|author||Gabriel de Perthuis <email@example.com>||2013-06-27 02:12:07 +0200|
|committer||Kent Overstreet <firstname.lastname@example.org>||2013-06-26 21:58:06 -0700|
bcache: Refresh usage docs
Mention udev autoregistration, symlinks. Write down some sysfs paths. Signed-off-by: Gabriel de Perthuis <email@example.com> Signed-off-by: Kent Overstreet <firstname.lastname@example.org>
Diffstat (limited to 'Documentation/bcache.txt')
1 files changed, 24 insertions, 13 deletions
diff --git a/Documentation/bcache.txt b/Documentation/bcache.txt
index c3365f26b2d9..32b6c3189d98 100644
@@ -46,29 +46,33 @@ you format your backing devices and cache device at the same time, you won't
have to manually attach:
make-bcache -B /dev/sda /dev/sdb -C /dev/sdc
-To make bcache devices known to the kernel, echo them to /sys/fs/bcache/register:
+bcache-tools now ships udev rules, and bcache devices are known to the kernel
+immediately. Without udev, you can manually register devices like this:
echo /dev/sdb > /sys/fs/bcache/register
echo /dev/sdc > /sys/fs/bcache/register
-To register your bcache devices automatically, you could add something like
-this to an init script:
+Registering the backing device makes the bcache device show up in /dev; you can
+now format it and use it as normal. But the first time using a new bcache
+device, it'll be running in passthrough mode until you attach it to a cache.
+See the section on attaching.
- echo /dev/sd* > /sys/fs/bcache/register_quiet
+The devices show up as:
-It'll look for bcache superblocks and ignore everything that doesn't have one.
-Registering the backing device makes the bcache show up in /dev; you can now
-format it and use it as normal. But the first time using a new bcache device,
-it'll be running in passthrough mode until you attach it to a cache. See the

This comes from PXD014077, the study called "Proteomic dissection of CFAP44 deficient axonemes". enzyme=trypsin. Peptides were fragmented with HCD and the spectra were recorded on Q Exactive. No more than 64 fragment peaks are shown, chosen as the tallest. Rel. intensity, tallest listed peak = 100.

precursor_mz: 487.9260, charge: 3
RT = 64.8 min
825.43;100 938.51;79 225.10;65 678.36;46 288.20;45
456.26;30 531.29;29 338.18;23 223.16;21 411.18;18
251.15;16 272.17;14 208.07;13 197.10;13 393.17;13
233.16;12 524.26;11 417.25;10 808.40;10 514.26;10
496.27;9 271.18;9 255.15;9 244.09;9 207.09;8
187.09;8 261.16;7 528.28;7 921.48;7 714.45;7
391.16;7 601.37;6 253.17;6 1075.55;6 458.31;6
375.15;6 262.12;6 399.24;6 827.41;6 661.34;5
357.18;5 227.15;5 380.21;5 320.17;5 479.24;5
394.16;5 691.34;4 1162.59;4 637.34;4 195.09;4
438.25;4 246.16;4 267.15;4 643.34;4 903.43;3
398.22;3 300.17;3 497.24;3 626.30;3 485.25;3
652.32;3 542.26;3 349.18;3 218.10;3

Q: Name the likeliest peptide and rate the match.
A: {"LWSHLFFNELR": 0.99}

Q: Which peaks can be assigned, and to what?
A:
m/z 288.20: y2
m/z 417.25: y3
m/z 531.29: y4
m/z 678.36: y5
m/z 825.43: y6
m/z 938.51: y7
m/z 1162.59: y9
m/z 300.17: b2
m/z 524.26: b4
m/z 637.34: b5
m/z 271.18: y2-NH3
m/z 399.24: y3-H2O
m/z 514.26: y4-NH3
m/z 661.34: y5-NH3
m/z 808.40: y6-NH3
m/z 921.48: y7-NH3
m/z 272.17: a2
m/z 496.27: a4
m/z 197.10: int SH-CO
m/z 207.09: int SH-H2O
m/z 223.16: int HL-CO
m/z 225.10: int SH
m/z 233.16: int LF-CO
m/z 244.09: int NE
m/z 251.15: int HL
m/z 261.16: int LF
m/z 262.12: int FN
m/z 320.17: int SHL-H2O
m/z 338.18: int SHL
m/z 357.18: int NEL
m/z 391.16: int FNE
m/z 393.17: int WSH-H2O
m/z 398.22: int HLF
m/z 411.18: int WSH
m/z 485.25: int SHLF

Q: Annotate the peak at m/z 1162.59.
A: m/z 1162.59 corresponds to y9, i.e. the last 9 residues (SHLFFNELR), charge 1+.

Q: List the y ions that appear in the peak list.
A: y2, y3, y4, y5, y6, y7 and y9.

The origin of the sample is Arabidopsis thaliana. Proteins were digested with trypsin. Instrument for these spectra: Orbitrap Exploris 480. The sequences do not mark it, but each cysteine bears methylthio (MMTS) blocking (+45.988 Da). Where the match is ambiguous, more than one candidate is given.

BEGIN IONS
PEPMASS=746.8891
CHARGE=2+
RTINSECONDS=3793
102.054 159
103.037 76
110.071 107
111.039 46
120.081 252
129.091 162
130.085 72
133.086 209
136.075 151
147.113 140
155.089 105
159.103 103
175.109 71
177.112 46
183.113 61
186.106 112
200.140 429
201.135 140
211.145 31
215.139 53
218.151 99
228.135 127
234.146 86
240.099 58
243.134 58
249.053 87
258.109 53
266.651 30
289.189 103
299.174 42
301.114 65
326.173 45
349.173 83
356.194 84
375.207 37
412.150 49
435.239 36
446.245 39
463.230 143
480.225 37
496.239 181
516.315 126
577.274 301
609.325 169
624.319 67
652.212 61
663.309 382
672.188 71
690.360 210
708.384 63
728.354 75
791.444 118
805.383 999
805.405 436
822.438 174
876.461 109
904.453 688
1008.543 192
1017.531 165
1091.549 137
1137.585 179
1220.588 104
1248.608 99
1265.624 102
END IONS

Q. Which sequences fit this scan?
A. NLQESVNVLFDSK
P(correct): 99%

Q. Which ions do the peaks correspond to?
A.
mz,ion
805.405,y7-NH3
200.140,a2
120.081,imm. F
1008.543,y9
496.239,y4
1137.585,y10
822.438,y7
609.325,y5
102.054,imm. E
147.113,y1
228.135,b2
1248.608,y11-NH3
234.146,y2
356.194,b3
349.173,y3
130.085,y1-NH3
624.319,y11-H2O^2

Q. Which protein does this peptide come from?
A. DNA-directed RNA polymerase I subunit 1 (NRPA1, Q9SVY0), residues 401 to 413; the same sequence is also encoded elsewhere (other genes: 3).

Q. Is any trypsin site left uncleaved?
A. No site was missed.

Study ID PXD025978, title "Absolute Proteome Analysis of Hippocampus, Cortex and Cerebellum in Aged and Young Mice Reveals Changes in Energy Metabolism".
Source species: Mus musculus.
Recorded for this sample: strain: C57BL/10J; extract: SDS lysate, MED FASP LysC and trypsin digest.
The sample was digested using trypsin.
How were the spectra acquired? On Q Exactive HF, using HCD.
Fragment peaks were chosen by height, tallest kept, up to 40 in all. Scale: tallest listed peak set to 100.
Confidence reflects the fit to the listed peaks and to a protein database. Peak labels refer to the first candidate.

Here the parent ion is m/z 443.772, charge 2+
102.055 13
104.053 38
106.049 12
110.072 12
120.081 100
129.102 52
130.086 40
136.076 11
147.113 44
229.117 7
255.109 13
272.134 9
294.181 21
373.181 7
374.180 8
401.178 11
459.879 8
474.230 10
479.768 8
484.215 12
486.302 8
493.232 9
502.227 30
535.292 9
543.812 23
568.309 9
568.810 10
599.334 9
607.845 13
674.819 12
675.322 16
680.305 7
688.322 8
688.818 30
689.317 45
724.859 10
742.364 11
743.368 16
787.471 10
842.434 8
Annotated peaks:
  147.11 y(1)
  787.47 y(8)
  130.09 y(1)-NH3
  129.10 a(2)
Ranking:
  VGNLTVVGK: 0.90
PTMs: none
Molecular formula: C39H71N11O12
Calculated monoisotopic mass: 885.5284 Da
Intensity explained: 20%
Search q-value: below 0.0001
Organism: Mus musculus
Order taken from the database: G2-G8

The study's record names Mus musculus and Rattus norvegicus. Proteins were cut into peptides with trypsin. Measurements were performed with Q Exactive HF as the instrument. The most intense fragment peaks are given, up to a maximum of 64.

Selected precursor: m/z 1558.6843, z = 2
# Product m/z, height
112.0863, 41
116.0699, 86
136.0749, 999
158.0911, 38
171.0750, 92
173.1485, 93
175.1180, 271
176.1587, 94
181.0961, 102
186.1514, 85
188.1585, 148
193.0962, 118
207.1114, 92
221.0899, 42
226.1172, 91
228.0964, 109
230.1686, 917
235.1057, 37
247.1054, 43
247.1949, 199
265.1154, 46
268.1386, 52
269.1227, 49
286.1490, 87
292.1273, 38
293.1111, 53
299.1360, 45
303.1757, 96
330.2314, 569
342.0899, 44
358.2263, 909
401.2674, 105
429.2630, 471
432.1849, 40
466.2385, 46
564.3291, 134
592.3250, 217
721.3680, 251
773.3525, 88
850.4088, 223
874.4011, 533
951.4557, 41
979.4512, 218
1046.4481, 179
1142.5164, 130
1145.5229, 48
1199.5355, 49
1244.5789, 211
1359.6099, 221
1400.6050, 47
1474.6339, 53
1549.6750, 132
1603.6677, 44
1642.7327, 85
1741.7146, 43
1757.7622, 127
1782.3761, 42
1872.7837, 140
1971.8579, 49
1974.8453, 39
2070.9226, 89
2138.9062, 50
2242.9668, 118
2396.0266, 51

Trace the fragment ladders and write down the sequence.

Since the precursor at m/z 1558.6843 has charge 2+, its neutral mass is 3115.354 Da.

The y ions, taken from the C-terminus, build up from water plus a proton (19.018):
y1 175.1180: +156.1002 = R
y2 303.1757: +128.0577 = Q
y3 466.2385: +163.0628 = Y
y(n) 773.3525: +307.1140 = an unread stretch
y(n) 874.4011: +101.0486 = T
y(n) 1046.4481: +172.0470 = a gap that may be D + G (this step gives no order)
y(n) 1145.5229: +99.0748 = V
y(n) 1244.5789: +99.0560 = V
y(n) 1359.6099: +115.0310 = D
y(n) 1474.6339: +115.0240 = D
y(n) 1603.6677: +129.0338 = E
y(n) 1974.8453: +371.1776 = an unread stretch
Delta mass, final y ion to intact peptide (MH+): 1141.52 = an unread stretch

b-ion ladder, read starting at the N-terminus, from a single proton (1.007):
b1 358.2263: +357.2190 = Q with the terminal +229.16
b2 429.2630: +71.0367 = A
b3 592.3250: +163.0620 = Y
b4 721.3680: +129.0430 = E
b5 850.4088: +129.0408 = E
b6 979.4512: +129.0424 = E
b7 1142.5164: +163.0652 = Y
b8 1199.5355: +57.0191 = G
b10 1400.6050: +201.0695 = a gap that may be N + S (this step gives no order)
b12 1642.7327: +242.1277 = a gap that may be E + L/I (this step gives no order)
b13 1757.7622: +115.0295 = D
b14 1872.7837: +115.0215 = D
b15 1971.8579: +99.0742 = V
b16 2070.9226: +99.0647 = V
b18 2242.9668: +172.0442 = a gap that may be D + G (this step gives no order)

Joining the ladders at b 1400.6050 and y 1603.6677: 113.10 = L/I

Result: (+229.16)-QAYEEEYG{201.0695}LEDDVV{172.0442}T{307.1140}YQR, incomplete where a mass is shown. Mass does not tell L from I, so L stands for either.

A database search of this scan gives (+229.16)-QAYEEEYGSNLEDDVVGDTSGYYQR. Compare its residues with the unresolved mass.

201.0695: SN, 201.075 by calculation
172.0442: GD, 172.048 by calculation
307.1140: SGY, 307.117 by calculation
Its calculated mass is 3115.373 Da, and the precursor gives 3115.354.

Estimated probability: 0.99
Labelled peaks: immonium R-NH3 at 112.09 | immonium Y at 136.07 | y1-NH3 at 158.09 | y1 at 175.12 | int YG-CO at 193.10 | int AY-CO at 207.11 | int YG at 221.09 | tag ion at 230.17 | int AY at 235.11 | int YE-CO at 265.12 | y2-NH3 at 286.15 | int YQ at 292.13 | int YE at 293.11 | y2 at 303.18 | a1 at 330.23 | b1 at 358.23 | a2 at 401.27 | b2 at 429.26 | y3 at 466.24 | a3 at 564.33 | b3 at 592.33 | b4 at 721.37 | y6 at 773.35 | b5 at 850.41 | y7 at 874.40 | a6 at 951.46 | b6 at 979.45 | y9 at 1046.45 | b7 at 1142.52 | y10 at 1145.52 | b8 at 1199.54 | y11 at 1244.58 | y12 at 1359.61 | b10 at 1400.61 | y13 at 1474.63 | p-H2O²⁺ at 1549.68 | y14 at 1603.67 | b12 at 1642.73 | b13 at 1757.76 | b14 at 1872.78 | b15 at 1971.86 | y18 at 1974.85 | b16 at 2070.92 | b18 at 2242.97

-section on attaching.
+As well as (with udev):
-The devices show up at /dev/bcacheN, and can be controlled via sysfs from
+To get started:
mount /dev/bcache0 /mnt
+You can control bcache devices through sysfs at /sys/block/bcache<N>/bcache .
Cache devices are managed as sets; multiple caches per set isn't supported yet
but will allow for mirroring of metadata and dirty data in the future. Your new
cache set shows up as /sys/fs/bcache/<UUID>
@@ -80,11 +84,11 @@ must be attached to your cache set to enable caching. Attaching a backing
device to a cache set is done thusly, with the UUID of the cache set in
- echo <UUID> > /sys/block/bcache0/bcache/attach
+ echo <CSET-UUID> > /sys/block/bcache0/bcache/attach
This only has to be done once. The next time you reboot, just reregister all
your bcache devices. If a backing device has data in a cache somewhere, the
-/dev/bcache# device won't be created until the cache shows up - particularly
+/dev/bcache<N> device won't be created until the cache shows up - particularly
important if you have writeback caching turned on.
If you're booting up and your cache device is gone and never coming back, you
@@ -191,6 +195,9 @@ want for getting the best possible numbers when benchmarking.
SYSFS - BACKING DEVICE:
+Available at /sys/block/<bdev>/bcache, /sys/block/bcache*/bcache and
+(if attached) /sys/fs/bcache/<cset-uuid>/bdev*
Echo the UUID of a cache set to this file to enable caching.
@@ -300,6 +307,8 @@ cache_readaheads
SYSFS - CACHE SET:
+Available at /sys/fs/bcache/<cset-uuid>
Average data per key in the btree.
@@ -390,6 +399,8 @@ trigger_gc
SYSFS - CACHE DEVICE:
+Available at /sys/block/<cdev>/bcache
Minimum granularity of writes - should match hardware sector size.